Many of us call erections “boners,” although there’s no actual bone in the penis. This bone has been the subject of many debates as several animals have them in diverse sizes and lengths, but humans don’t. Evolutionary scientists at the University College London suggest this strange anomaly is a consequence of monogamy and quick sex.
The penis bone, also known as the “baculum,” evolved in mammals more than 95 million years ago, and was spotted in the first primates that emerged about 50 million years ago, according to the researchers. The baculum became larger in some animals and smaller in others. For example, in the walrus, it can be two feet long, while in a monkey it’s about the length of a human fingernail.
Previous research has found the penis bone increases the potential duration of intercourse, and the frequency with which sex can take place. A lioness can copulate 100 times per day, sometimes with only four-minute intervals, but has just a 38 percent conception rate. This means males need to have better sexual stamina to achieve the best chance of paternity.
So, why do humans lack a penis bone?
The recent study, published in Proceedings of the Royal Society, found a link between penis bone length, promiscuity, and sex duration. Some species have longer penis bones because they engage in “prolonged intromission,” which means the act of penetration lasts for more than three minutes. Longer intromission times are more common among polygamous mating species, where multiple males mate with multiple females, like bonobos and chimps. This mating system creates an intense competition for fertilization, and reduces a female’s access to more mates by having males spend more time having sex with them, according to the study.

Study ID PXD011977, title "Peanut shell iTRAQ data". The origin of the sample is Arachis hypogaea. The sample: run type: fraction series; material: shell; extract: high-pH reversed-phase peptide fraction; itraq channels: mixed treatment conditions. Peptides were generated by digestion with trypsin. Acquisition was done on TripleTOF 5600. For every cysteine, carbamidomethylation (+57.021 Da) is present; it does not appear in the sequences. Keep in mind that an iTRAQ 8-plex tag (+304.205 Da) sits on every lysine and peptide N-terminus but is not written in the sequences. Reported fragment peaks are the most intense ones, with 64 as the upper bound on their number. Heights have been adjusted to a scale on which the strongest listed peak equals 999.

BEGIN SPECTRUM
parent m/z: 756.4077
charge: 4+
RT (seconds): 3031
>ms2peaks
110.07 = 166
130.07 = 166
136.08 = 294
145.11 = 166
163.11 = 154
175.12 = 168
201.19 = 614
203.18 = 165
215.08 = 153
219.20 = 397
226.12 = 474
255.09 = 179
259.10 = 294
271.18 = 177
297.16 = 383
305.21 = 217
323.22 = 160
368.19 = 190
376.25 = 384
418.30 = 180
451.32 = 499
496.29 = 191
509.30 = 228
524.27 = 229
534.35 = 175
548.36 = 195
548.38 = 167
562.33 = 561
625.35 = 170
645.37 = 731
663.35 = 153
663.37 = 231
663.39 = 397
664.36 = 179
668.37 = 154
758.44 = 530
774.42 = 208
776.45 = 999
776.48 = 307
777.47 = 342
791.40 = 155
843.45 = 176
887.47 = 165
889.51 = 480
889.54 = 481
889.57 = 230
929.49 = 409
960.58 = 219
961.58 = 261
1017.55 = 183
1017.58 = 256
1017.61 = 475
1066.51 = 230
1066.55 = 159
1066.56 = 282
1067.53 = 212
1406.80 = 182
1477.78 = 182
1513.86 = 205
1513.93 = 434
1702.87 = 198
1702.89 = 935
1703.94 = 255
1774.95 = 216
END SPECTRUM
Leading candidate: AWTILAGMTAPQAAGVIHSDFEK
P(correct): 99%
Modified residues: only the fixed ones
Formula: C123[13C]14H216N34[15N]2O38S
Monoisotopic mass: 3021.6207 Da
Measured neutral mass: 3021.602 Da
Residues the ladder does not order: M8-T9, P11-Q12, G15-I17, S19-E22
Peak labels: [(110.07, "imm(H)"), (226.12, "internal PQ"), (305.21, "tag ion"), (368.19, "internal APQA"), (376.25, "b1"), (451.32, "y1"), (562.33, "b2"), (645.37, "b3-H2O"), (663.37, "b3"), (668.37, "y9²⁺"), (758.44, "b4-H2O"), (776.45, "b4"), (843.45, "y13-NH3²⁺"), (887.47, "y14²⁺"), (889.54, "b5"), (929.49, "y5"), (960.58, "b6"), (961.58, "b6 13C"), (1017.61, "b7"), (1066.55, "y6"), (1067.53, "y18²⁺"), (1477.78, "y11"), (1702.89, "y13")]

The penis bone is attached at the tip of the penis rather than the base to provide structural support for animals who do prolonged intromission, and to keep the urethra open.
The researchers believe humans lost their penis bones when monogamy became a dominant reproductive strategy about 1.9 million years ago.
“We think that is when the human baculum would have disappeared because the mating system changed at that point,” Kit Opie, a co-author of the study at University College London, told The Guardian.
Opie and his colleague Miranda Brindle believe the male does not need to spend a long time penetrating the female since she is not likely to be leapt by other amorous males. Therefore, the reduction of competition for mates means humans are less likely to need a penis bone. Opie adds, despite popular belief, humans do not generally need longer than three minutes to get the job done, and successfully impregnate a woman.
“We are actually one of the species that comes in below the three minute cut-off where these things come in handy,” he said.
Scientists have just begun to put together the function of this mysterious bone. They do agree changes in the penis bone are driven as part of a mating strategy. This means a bigger penis bone is better when it comes to sexual competition.
Human males, do not feel bad — if the penis bone is damaged, it could take as long as other broken bones to heal.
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